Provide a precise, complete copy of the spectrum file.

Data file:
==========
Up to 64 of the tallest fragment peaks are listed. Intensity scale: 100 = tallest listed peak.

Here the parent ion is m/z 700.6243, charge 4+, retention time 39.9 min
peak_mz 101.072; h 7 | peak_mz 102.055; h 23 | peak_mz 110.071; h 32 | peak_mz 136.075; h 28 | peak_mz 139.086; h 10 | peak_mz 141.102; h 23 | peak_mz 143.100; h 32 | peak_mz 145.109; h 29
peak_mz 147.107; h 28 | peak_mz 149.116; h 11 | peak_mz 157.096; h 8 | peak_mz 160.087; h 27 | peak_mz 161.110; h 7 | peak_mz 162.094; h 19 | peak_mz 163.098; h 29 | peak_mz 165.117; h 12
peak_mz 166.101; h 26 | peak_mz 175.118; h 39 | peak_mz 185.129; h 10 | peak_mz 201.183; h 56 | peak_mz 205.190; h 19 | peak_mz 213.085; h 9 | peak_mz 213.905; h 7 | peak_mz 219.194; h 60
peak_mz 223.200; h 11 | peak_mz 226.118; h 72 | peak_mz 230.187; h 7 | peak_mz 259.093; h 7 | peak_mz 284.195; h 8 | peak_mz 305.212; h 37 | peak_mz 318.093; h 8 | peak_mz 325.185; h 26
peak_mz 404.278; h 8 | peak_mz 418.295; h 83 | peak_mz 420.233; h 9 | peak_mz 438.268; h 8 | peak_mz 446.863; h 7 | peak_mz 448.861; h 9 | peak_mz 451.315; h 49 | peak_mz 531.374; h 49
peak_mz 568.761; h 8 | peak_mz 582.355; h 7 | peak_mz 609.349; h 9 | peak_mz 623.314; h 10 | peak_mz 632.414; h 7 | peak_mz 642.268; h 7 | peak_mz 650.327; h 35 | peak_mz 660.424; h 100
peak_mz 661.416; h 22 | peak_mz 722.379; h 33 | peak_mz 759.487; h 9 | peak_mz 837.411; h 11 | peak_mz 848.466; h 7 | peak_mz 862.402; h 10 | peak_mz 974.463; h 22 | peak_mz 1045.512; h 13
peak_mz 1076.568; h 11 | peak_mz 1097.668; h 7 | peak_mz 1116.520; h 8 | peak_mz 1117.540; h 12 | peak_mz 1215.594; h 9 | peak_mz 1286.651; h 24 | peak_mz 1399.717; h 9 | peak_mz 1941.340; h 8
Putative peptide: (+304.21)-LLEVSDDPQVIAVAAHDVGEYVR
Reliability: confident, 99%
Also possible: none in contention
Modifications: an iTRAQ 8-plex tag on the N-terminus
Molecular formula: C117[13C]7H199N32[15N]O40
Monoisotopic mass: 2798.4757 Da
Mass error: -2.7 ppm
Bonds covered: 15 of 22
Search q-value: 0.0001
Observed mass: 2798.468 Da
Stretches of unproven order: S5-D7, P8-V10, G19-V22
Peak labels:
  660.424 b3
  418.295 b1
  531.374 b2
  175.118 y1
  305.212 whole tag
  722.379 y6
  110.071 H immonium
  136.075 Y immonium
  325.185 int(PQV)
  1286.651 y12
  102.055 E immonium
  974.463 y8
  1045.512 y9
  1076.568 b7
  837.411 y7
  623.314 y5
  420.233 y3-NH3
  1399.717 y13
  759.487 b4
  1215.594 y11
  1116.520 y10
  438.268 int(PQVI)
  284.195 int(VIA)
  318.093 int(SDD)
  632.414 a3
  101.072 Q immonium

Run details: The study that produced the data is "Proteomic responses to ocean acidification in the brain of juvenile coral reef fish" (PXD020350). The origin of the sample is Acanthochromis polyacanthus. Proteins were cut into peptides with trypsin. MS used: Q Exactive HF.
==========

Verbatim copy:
Up to 64 of the tallest fragment peaks are listed. Intensity scale: 100 = tallest listed peak.

Here the parent ion is m/z 700.6243, charge 4+, retention time 39.9 min
peak_mz 101.072; h 7 | peak_mz 102.055; h 23 | peak_mz 110.071; h 32 | peak_mz 136.075; h 28 | peak_mz 139.086; h 10 | peak_mz 141.102; h 23 | peak_mz 143.100; h 32 | peak_mz 145.109; h 29
peak_mz 147.107; h 28 | peak_mz 149.116; h 11 | peak_mz 157.096; h 8 | peak_mz 160.087; h 27 | peak_mz 161.110; h 7 | peak_mz 162.094; h 19 | peak_mz 163.098; h 29 | peak_mz 165.117; h 12
peak_mz 166.101; h 26 | peak_mz 175.118; h 39 | peak_mz 185.129; h 10 | peak_mz 201.183; h 56 | peak_mz 205.190; h 19 | peak_mz 213.085; h 9 | peak_mz 213.905; h 7 | peak_mz 219.194; h 60
peak_mz 223.200; h 11 | peak_mz 226.118; h 72 | peak_mz 230.187; h 7 | peak_mz 259.093; h 7 | peak_mz 284.195; h 8 | peak_mz 305.212; h 37 | peak_mz 318.093; h 8 | peak_mz 325.185; h 26
peak_mz 404.278; h 8 | peak_mz 418.295; h 83 | peak_mz 420.233; h 9 | peak_mz 438.268; h 8 | peak_mz 446.863; h 7 | peak_mz 448.861; h 9 | peak_mz 451.315; h 49 | peak_mz 531.374; h 49
peak_mz 568.761; h 8 | peak_mz 582.355; h 7 | peak_mz 609.349; h 9 | peak_mz 623.314; h 10 | peak_mz 632.414; h 7 | peak_mz 642.268; h 7 | peak_mz 650.327; h 35 | peak_mz 660.424; h 100
peak_mz 661.416; h 22 | peak_mz 722.379; h 33 | peak_mz 759.487; h 9 | peak_mz 837.411; h 11 | peak_mz 848.466; h 7 | peak_mz 862.402; h 10 | peak_mz 974.463; h 22 | peak_mz 1045.512; h 13
peak_mz 1076.568; h 11 | peak_mz 1097.668; h 7 | peak_mz 1116.520; h 8 | peak_mz 1117.540; h 12 | peak_mz 1215.594; h 9 | peak_mz 1286.651; h 24 | peak_mz 1399.717; h 9 | peak_mz 1941.340; h 8
Putative peptide: (+304.21)-LLEVSDDPQVIAVAAHDVGEYVR
Reliability: confident, 99%
Also possible: none in contention
Modifications: an iTRAQ 8-plex tag on the N-terminus
Molecular formula: C117[13C]7H199N32[15N]O40
Monoisotopic mass: 2798.4757 Da
Mass error: -2.7 ppm
Bonds covered: 15 of 22
Search q-value: 0.0001
Observed mass: 2798.468 Da
Stretches of unproven order: S5-D7, P8-V10, G19-V22
Peak labels:
  660.424 b3
  418.295 b1
  531.374 b2
  175.118 y1
  305.212 whole tag
  722.379 y6
  110.071 H immonium
  136.075 Y immonium
  325.185 int(PQV)
  1286.651 y12
  102.055 E immonium
  974.463 y8
  1045.512 y9
  1076.568 b7
  837.411 y7
  623.314 y5
  420.233 y3-NH3
  1399.717 y13
  759.487 b4
  1215.594 y11
  1116.520 y10
  438.268 int(PQVI)
  284.195 int(VIA)
  318.093 int(SDD)
  632.414 a3
  101.072 Q immonium

Run details: The study that produced the data is "Proteomic responses to ocean acidification in the brain of juvenile coral reef fish" (PXD020350). The origin of the sample is Acanthochromis polyacanthus. Proteins were cut into peptides with trypsin. MS used: Q Exactive HF.